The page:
25 March 2020Luke 1:26-38
'For nothing is impossible with God.' (v. 37)
Psalm: Psalm 40
Today we take a break from Paul’s correspondence with the Corinthian church because there is a special day to celebrate. We are exactly nine months away from Christmas 2020 – our next celebration of the birth of Jesus Christ. And so today the Church remembers the story of how Mary came to be the mother of Jesus and to play a pivotal role in the history of salvation. There are countless representations of this story in the history of art and in most of them Mary is shown as demure and submissive, meekly kneeling before her angelic visitor. Yet she is to play such an active role in the incarnation that Early Church councils described her as ‘mother of God’.
We might see Mary as illustrating the point made by Paul in the readings from 1 Corinthians this week: The Holy Spirit blesses people with particular gifts and callings that will serve the purposes of God. That Mary, as a young woman without a husband, seems unqualified for her role is answered by a simple affirmation: nothing is impossible with God.
Within the Methodist tradition there is a strong emphasis on certain aspects of the grace of God. The story of the Annunciation vividly illustrates these. God’s grace is, we say, prevenient; that is, God is at work in us before ever we are aware of it or respond to it. God’s grace is also cooperative; human beings (like Mary – and like us) are invited to cooperate with God in the kingdom-building mission that is God’s work in Jesus Christ. Above all, God’s grace is relational. When (in some translations) Mary is greeted as being ‘full of grace’ that doesn’t mean that she has more of it than anyone else. No, it means that the Holy Spirit is at work in her to bring her to the fullness of sharing in the life and mission of God. That illustrates another traditional Methodist emphasis: Christian perfection. Because with God nothing is impossible there can be no limits to the Holy Spirit’s work in us.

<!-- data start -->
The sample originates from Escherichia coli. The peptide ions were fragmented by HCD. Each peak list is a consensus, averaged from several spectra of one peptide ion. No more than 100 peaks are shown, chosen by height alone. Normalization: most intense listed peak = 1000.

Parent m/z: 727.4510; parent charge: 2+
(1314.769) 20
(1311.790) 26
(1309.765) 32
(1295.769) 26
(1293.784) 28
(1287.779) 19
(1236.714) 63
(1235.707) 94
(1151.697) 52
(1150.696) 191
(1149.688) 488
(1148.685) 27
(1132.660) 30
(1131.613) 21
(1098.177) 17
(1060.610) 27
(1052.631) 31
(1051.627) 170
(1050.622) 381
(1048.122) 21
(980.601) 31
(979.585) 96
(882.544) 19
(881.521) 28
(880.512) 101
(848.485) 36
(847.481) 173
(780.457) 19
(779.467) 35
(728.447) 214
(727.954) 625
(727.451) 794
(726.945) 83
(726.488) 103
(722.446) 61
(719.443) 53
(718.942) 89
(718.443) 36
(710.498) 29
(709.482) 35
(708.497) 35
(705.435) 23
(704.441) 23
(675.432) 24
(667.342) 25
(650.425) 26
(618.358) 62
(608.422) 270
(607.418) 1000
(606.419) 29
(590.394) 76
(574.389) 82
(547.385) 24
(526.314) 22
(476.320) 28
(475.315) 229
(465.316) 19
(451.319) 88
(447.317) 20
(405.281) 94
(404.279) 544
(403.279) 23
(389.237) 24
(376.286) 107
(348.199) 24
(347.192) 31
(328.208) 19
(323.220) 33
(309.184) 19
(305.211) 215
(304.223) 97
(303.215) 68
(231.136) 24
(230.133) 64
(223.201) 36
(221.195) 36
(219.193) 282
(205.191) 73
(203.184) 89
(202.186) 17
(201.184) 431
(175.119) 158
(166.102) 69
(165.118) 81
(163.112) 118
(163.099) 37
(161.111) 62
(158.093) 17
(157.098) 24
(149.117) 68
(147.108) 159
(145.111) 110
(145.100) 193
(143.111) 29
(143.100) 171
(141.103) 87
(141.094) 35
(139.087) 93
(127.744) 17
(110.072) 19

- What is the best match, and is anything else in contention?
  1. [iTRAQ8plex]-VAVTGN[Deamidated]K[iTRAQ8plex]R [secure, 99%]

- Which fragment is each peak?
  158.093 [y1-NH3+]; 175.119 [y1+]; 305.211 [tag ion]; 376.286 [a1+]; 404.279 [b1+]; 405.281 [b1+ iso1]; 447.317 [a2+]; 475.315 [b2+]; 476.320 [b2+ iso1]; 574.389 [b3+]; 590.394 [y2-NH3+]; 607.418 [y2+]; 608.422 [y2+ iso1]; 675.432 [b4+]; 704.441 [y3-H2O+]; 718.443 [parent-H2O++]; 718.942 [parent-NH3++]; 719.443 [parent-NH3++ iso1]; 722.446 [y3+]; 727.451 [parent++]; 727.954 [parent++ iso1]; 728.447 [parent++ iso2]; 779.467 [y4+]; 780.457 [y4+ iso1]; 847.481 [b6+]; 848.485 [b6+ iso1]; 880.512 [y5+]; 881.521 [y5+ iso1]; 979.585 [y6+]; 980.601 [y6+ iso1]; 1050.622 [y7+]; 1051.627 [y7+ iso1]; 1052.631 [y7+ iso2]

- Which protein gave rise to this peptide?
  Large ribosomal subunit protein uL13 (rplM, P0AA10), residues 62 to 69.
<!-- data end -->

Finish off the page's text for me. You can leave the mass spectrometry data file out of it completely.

- What picture comes to mind when you read the story of the Annunciation?
- How might the person of Mary challenge your expectations of how God works?